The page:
My Summer at Stack Overflow

This summer, I had the privilege of joining Stack Overflow as part of their pilot developer apprenticeship program. For the past 11 weeks, Ian (the other apprentice) and I have worked alongside the Careers and Core Q&A development teams. In this final week, I have started to reflect on my most valuable takeaways. From the incredibly smart and humble people I’ve met to the company’s dedication to inclusion and personal development, almost every aspect of the program and company has exceeded my expectations. What I have come to value most is the experience of solving challenges in a workplace  where ideas are heard and respected, no matter who you are in the Company (including myself, someone without a formal computer science degree or relevant work experience).

What I was doing before Stack Overflow

I studied Accounting in college and worked in public accounting for a few years. Although I had a clear career trajectory and was proud of what I had accomplished so far, I was unhappy because I wasn’t learning something new everyday that I was passionately curious about. So I made it my mission to find out what that could be. I decided to teach myself how to code and found enormous satisfaction in both the logical and creative aspects of it. I quickly found myself wanting to spend all of my time learning about web applications and writing code.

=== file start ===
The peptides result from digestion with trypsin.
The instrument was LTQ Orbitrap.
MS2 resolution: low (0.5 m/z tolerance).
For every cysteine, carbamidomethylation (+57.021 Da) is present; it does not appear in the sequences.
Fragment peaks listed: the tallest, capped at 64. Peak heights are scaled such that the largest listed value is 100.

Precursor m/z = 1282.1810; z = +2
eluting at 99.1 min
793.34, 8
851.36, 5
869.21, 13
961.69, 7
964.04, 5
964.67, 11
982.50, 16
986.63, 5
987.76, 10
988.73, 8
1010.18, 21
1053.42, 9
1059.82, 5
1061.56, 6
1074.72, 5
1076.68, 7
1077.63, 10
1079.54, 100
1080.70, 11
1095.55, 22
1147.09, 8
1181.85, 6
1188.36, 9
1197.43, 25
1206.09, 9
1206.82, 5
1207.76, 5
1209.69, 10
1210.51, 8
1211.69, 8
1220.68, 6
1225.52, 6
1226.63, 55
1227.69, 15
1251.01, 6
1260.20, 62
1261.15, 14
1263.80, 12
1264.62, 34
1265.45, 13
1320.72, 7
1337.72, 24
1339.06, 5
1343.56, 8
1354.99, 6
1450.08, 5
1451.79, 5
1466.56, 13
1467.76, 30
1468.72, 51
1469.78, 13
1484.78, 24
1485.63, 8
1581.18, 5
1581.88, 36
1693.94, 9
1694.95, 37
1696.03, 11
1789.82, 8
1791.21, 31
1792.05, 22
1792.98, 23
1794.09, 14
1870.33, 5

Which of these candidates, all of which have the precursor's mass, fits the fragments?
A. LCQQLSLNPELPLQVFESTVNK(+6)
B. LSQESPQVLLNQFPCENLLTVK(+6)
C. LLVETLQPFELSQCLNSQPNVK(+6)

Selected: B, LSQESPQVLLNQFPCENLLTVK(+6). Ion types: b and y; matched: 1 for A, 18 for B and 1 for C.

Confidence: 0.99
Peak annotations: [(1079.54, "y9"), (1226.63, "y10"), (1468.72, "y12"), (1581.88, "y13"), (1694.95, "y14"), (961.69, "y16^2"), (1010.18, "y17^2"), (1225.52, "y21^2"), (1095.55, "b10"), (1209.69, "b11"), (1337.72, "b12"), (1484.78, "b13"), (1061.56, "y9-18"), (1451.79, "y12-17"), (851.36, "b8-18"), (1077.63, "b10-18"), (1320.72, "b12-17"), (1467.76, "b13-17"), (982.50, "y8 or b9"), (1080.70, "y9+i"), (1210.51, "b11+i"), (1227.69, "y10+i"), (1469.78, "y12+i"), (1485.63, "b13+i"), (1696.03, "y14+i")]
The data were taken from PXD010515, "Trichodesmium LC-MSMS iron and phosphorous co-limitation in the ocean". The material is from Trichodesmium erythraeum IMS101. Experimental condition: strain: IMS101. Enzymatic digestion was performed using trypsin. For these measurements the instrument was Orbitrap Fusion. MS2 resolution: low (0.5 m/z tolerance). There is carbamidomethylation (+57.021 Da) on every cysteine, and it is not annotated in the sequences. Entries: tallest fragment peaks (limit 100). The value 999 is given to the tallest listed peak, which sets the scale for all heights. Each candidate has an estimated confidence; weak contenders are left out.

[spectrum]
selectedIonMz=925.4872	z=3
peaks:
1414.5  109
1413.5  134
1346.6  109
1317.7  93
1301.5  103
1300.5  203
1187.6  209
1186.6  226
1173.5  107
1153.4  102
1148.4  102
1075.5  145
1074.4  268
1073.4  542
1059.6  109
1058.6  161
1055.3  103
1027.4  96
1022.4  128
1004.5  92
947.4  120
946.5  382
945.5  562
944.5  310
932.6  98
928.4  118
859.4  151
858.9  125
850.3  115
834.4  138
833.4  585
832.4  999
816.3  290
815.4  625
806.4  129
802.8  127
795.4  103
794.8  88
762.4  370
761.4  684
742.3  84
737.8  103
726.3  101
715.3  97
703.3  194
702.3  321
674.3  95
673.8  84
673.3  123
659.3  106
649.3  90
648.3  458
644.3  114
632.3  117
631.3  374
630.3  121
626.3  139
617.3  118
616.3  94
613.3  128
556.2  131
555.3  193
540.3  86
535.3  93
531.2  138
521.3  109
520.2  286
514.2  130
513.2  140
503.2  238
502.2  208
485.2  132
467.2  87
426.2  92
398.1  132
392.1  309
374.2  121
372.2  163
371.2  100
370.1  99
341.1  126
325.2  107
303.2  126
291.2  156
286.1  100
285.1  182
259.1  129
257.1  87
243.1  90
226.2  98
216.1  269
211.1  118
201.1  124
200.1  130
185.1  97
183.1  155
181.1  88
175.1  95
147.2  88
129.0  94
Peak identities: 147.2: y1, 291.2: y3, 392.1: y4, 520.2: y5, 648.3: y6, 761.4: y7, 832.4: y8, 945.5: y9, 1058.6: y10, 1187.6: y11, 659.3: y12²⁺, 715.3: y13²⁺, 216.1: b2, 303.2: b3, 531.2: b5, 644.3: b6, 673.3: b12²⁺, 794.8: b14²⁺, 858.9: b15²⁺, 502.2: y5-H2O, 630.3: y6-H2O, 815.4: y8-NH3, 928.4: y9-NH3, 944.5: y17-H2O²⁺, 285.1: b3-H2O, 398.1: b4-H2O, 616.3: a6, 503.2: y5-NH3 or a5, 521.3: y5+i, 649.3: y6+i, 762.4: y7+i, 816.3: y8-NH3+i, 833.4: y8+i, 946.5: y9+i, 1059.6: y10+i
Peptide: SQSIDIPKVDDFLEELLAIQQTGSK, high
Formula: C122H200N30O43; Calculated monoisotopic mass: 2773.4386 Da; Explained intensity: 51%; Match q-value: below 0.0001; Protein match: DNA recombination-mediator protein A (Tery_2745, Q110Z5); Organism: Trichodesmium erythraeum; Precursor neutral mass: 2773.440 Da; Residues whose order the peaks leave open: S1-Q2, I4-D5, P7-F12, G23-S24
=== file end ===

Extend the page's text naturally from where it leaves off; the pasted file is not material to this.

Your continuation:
I researched many coding bootcamps, but I couldn’t afford the 15k price-tag of these 3-month programs. I eventually came across an opportunity that was perfect for me: a tuition deferred school for women, partner school of Fullstack Academy (a program I wanted to attend but could not afford). I applied to the program, and to my surprise, was accepted into Grace Hopper Academy’s first cohort. I dropped everything and decided to start over. It was the best decision I have ever made.

Bugs, A/B Tests, and Features

I spent the first two weeks learning Stack Overflow’s tech stack by building a ping pong score tracking application. By the end of the second week, we had each chosen a designated mentor for the next 10 weeks. I worked with my mentor, Kirti, on the Careers team, while Ian worked with Jon on the Core/Marketing teams. Our responsibilities included fixing bugs, building out small features, running A/B tests, and watching and participating in usability tests.